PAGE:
Appeal from judgment of Court of Common Pleas No. 9 of Philadelphia County, Sept. T., 1966, No. 1704, in case of Norriton East Realty Corporation v. Central-Penn National Bank.
C. Laurence Cushmore, Jr., with him LeRoy E. Perper, and White and Williams, for appellant.
Samuel Kravitz, with him Ronald Kravitz, Harry Fuiman, and Kravitz & Kravitz, for appellee.
Jones, Cohen, Eagen, O'Brien, Roberts and Pomeroy, JJ. Opinion by Mr. Justice Cohen. Mr. Chief Justice Bell took no part in the consideration or decision of this case.
The appellee in this action of conversion is a corporation which was formed to build and operate an
apartment building. In order to accomplish this purpose, it obtained several loans from appellant which were secured by three mortgages. Appellee experienced financial difficulties and at appellant's request assigned all leases and directed its rental agent to turn over all rents to the appellant-mortgagee. Appellant eventually instituted foreclosure proceedings and purchased the property at sheriff's sale satisfying its claim out of the proceeds of the sale. The bid however was assigned to a third party to whom the sheriff conveyed the premises. The appellee's officers then requested and obtained the return of the obligation notes. Subsequently this action for conversion of the gas ranges, air conditioners, refrigerators, and carpeting that remained on the premises was instituted. The court below held that these items were personalty rather than fixtures and that appellant had converted them and thus entered judgment for their stipulated worth of $30,140.00. We must reverse.
Appellee contends that these items were not fixtures and hence did not become part of the realty. Had they been part of the real estate they could not be the subject of an action for conversion, 18 Am. Jur. 2d Conversion § 20 (1965). Because of the basis upon which we reverse we do not determine whether these items are fixtures under the "assembled industrial plant" doctrine, or are in some other way covered by the wording of the mortgage agreement. It is apparent that if they were part of the real estate they passed with the real estate at the sheriff's sale.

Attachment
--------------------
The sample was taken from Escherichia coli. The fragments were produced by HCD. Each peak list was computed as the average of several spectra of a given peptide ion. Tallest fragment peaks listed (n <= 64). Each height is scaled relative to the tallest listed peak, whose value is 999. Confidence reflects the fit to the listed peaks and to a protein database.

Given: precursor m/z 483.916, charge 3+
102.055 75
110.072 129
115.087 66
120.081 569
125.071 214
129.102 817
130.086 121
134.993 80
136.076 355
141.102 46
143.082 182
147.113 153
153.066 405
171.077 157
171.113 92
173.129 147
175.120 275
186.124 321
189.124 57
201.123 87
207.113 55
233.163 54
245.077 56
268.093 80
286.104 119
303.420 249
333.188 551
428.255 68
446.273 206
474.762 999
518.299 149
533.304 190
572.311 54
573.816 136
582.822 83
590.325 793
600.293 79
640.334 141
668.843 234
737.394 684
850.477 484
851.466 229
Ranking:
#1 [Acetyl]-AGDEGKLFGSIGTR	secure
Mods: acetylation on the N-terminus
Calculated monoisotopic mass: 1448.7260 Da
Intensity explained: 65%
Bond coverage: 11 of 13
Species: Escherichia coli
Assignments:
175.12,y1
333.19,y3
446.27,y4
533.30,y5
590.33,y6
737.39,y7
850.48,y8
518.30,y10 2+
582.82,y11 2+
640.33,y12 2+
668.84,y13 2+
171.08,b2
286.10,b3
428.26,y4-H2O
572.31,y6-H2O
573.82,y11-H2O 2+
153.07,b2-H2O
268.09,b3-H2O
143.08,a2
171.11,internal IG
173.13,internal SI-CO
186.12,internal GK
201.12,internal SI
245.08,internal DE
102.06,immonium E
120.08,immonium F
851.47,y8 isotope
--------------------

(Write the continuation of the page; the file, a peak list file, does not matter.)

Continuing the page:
If, as contended, these items were personalty, appellant had neither possession nor dominion over this personalty and an action for conversion does not lie. When appellant, with the consent of appellee, took over the rental activities and received the rent proceeds, it was, at most, exercising the rights of a mortgagee
in possession. As such, appellant obtained control over the realty only. When the writ was executed, it was executed on the realty only. The bid that was assigned was on the realty only. When the third party took possession, it took the realty only. However, even if there were possession of the personalty, the record is barren of the elements that are required to substantiate a conversion.
Salmond defines conversion as an act of willful interference with a chattel, done without lawful justification, by which any person entitled thereto is deprived of use and possession. Salmond, Torts (10th ed. 1945) at 286. Prosser describes the following ways in which a conversion can be committed: "(a) Acquiring possession of the goods, with an intent to assert a right to them which is in fact adverse to that of the owner. (b) Transferring the goods in a manner which deprives the owner of control. (c) Unreasonably withholding possession from one ...